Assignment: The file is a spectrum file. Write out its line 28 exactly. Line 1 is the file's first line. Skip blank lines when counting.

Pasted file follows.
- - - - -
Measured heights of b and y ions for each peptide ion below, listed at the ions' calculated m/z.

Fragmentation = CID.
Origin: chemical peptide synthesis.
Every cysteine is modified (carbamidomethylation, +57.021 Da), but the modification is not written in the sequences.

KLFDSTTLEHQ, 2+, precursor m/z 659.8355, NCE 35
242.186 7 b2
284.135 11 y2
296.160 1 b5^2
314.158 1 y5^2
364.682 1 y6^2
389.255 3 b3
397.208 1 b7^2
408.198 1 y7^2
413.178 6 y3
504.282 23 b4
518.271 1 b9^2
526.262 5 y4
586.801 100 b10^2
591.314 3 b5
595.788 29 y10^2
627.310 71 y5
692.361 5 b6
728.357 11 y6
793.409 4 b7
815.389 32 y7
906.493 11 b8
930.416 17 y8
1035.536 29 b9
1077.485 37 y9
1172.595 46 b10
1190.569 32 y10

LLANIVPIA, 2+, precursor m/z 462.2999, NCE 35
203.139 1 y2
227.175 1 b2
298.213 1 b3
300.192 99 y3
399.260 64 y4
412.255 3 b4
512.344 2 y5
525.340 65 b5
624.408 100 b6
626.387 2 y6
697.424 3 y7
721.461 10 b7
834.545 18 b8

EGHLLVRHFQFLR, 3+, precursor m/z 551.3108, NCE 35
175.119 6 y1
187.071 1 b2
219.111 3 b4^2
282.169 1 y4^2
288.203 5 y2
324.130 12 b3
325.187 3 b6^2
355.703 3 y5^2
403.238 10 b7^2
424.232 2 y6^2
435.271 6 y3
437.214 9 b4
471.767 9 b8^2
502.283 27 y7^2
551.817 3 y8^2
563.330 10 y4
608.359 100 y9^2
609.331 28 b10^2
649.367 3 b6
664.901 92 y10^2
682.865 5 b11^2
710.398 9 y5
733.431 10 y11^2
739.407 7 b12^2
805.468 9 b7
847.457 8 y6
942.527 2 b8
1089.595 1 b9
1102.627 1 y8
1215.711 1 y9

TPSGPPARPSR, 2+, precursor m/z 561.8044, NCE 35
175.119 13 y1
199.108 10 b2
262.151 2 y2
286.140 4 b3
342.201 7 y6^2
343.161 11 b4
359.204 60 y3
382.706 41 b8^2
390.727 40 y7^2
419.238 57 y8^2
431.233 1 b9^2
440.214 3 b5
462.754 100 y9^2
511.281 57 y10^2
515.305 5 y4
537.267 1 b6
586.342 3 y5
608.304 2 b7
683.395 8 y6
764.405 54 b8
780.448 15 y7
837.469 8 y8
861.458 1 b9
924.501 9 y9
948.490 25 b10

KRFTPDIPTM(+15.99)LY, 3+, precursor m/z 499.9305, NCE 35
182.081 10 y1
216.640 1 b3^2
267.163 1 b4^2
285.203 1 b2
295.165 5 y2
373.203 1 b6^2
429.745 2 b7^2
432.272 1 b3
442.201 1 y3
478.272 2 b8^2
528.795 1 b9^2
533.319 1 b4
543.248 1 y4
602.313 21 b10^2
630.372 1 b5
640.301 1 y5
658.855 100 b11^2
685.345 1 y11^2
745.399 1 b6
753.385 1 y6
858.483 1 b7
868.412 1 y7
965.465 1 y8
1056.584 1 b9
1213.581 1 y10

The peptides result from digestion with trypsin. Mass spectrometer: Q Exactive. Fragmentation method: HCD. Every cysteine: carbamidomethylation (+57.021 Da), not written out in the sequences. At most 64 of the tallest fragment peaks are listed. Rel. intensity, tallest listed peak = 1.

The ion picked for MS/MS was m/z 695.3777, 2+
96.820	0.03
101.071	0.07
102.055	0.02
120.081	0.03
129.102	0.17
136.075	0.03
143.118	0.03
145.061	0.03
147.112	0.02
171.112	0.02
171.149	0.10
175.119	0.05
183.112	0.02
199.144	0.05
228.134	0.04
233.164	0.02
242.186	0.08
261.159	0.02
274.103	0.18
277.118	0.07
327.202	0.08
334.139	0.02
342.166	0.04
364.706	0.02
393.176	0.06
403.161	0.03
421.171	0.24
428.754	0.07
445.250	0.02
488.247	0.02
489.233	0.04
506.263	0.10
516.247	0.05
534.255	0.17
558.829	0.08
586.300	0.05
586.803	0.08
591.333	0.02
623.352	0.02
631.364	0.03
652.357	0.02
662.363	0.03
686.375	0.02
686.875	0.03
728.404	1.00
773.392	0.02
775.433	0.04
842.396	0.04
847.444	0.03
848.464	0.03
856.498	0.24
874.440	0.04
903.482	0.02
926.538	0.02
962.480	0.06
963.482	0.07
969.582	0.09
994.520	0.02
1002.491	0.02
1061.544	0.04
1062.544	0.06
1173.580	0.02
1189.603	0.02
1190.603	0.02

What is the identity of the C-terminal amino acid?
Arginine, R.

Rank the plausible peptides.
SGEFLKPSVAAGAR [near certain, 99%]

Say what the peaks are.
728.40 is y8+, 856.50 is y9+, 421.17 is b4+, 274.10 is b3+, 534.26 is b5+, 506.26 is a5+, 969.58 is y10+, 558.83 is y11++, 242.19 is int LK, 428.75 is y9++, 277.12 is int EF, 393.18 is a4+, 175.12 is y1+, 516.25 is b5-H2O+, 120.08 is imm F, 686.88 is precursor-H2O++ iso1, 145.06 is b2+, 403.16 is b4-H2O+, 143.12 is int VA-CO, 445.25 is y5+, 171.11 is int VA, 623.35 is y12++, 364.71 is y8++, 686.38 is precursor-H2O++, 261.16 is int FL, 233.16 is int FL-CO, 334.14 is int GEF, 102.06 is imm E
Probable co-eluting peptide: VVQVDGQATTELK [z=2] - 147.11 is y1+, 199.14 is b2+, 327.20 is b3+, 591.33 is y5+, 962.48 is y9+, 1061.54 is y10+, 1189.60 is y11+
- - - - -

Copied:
1035.536 29 b9